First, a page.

Yesterday on the BBC’s Question TimePhilip Hammond, the Defence Secretary, speaking about the Same Sex Marriage Bill said there was “no huge demand” for equal marriage, and that it made people angry.
He said: “This change does redefine marriage. For millions and millions of people who are married, the meaning of marriage changes. There is a real sense of anger among many people who are married that any government thinks it has the ability to change the definition of an institution like marriage.”
He continued: “I have just never felt that this is what we should be focusing on … There was no huge demand for this and we didn’t need to spend a lot of parliamentary time and upset vast numbers of people in order to do this.”
It is beyond doubt that for many, the move towards marriage equality is an upsetting development. However, what about the gay women and men of this country who have waited patiently waiting in the wings, being happy for their heterosexual friends, but unable to experience the joy of marriage in their own lives?
Is that upset somehow palatable because we are part of a minority? I myself find it perplexing that any move towards greater equality in the United Kingdom could be described as upsetting. Are you seriously telling me that when, not if the first same-sex marriage ceremony goes ahead, there will be weeping and wailing, and wringing of hands?
Perhaps there will be some, but I believe that to be a price worth paying.
Philip Hammond was vague in his language last night, and perhaps with good reason. For millions and millions of people, he suggests, the meaning of marriage changes. Oh really? How would that be? I expect that my neighbours who have been married for 50 years will feel just as married as they did before. This is not apocalyptic Armageddon. On the contrary, this is progress.
It is also extremely noble of Philip Hammond to act as spokesperson for the ‘Angry at Equal Marriage Movement’, however, it is also politically convenient. For instead of just holding a view in your own right, you can add credibility to that view by extending it, thus giving the impression that the same view is widely held by the electorate. The homogenous public who already think as you do, not!
Well rehearsed and hackneyed arguments against equal marriage include the somewhat entrenched position that marriage is between a man and a woman, as it says in the Bible.
I believe that creation is a continuous process, and that the world not only revolves, but evolves too. For me, creation did not begin on the first page of the Bible and end on the last. Instead, it is an organic, continuous process happening here and now.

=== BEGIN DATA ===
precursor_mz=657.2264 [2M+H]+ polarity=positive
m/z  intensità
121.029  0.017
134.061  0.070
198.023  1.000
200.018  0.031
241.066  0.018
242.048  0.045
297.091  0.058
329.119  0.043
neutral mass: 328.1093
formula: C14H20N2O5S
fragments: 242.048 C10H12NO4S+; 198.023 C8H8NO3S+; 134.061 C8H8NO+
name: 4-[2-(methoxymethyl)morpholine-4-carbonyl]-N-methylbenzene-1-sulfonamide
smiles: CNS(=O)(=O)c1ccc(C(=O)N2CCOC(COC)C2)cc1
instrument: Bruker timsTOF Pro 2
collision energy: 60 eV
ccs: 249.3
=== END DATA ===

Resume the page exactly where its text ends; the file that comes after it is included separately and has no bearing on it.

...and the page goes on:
As to hypothetical anger at the Government for thinking it has the power to change the definition of marriage, what utter rubbish.
The Prime Minister has stated he is a fan of marriage and that he sees no reason why gay people should not be able to participate in such a fantastic institution.
There is no change of emphasis with regard to what marriage is. It is a union of two people who love each other. There are many other things the Bible says we shouldn’t do.
Hands up if you have eaten a prawn recently. I rest my case.
As much as those who are against equal marriage go out of their way to suggest they are not homophobic, I believe it is very difficult to construct an argument against equal marriage without at least appearing so. Every argument I have heard has the implicit message, leave the status quo alone, it works fine for us, and the pesky gays have civil partnerships. It is repulsive, in my view to exclude vast numbers of the population from a well-loved institution from which you yourself are not excluded.
We are not asking for special marriage ceremonies where we can turn up in pink Cadillacs blasting air horns and blaring Madonna. We are not asking the straight population to annul their marriages.
We are asking for the same marriage right as others. It is condescending to be told as a gay person, by a largely straight Parliament that you have civil partnerships. I ask you, if the boot were on the other foot, would the same apply? Of course not, there would be moral affront.
As Chris Bryant pointed out, it is disingenuous of Philip Hammond to suggest that he is somehow a supporter of gay equality legislation. He is not, having voted against many gay equality reforms brought forward, including civil partnerships.
We are lagging behind on the world stage. Many countries already have equal marriage. Has the sky fallen in now? Certainly it hasn’t. I look forward to Monday and Tuesday, I hope they will be marked by progressive debate, and not the status quo. I look forward to celebrating the weddings of my lesbian and gay friends. Let’s hope I don’t have to wait much longer to do so.